Timeline: Did 2018 WhatsApp Security Flaw Lead to Assassination of WashPo Journalist?

This is a timeline of proprietary and centralized end-to-end encryption technology (albeit using an open source protocol) for secret delivery of malicious content to targets (apps and people) that seems to have led to massive privacy loss as well as targeted killings.

January 2018:
Facebook’s CSO campaigned on Twitter to restore trust in WhatsApp after researchers alleged privacy flaws.

…clear notifications and multiple ways of checking who is in your group prevents silent eavesdropping. The content of messages sent in WhatsApp groups remain protected by end-to-end encryption.

March 2018:
Amazon CEO is invited to have dinner with the Saudi Crown Prince Mohammed bin Salman.

April 2018:
Amazon CEO and Crown Prince have dinner, exchange phone numbers linked to WhatsApp accounts.

May 2018:
WhatsApp message from the Crown Prince (believed to have included a malicious video file) is sent end-to-end encrypted to the Amazon CEO’s phone.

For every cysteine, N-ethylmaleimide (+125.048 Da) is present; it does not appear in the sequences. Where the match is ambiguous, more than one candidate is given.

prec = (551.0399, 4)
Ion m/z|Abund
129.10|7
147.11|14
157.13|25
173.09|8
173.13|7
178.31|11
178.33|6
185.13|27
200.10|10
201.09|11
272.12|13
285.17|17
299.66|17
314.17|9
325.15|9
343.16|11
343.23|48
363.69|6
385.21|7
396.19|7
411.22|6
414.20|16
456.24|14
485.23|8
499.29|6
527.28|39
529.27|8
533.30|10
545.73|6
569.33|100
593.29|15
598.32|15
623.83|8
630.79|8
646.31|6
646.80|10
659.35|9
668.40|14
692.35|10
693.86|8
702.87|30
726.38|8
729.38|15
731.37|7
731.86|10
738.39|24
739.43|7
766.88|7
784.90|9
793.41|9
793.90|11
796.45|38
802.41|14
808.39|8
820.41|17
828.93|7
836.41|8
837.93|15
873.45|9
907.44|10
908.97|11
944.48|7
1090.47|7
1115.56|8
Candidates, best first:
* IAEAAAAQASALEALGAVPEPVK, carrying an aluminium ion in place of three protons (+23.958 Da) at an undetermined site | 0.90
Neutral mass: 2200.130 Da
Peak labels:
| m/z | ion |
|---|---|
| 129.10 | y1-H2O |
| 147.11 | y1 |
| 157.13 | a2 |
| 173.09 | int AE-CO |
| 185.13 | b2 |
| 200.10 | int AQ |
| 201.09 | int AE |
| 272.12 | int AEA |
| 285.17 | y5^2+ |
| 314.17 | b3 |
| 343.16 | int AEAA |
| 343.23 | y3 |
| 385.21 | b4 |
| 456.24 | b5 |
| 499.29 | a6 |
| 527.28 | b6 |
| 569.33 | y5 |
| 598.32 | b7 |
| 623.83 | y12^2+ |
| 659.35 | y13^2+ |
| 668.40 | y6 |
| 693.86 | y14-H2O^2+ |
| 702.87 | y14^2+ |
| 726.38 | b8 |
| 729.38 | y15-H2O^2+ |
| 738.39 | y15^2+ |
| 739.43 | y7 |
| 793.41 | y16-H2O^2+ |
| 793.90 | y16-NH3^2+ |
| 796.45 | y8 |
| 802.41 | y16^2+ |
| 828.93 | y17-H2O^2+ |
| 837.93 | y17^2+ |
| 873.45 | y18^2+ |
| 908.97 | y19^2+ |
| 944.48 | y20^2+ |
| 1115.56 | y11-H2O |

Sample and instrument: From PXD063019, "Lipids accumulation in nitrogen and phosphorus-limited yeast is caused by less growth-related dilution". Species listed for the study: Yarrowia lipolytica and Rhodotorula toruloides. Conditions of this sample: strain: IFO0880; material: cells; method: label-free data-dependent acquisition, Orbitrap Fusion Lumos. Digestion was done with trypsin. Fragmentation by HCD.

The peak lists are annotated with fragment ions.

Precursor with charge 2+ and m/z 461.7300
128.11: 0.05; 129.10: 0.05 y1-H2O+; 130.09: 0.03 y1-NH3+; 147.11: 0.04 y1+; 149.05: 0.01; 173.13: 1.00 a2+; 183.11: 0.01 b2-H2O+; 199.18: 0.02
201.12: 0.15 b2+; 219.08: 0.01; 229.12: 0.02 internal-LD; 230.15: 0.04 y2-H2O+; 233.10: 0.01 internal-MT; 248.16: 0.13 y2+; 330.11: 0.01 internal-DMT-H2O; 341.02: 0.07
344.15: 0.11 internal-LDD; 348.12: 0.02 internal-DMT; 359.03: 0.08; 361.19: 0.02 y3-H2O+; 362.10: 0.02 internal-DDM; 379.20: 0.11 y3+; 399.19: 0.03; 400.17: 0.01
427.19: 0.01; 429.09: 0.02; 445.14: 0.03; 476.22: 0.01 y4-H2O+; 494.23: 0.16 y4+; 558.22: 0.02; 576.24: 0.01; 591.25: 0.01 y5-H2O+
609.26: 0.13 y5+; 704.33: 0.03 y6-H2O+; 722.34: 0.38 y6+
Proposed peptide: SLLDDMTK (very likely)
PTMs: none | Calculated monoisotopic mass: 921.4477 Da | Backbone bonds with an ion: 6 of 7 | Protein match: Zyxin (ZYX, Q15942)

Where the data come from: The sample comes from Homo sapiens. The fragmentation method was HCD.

A huge amount of data (130MB) suddenly is uploaded from the CEO’s phone (29,000% jump), and then about 100MB/day is uploaded in the months following (compared to under 0.5MB/day in months prior). (Full Report by “FTI Consulting” via Vice News story).

June 2018:
Amazon’s WashPo journalist Jamal Khashoggi’s contacts (who use WhatsApp) also receive malicious links.

July 2018:
NYT reports spread of harmful videos on WhatsApp is leading directly to dozens of violent deaths: “How WhatsApp Leads Mobs to Murder in India“.

WhatsApp’s design makes it easy to spread false information. Many messages are shared in groups, and when they are forwarded, [despite CSO promoting “multiple ways of checking who is in your group”] there is no indication of their origin.

August 2018:
Facebook CSO leaves to take position at Stanford doing research for Facebook, pushing for greater use of WhatsApp (see Oct 2019 Stanford tweet).

…companies like to say things like ‘we follow local law’, but in reality, they resist orders every day by saying ‘sorry…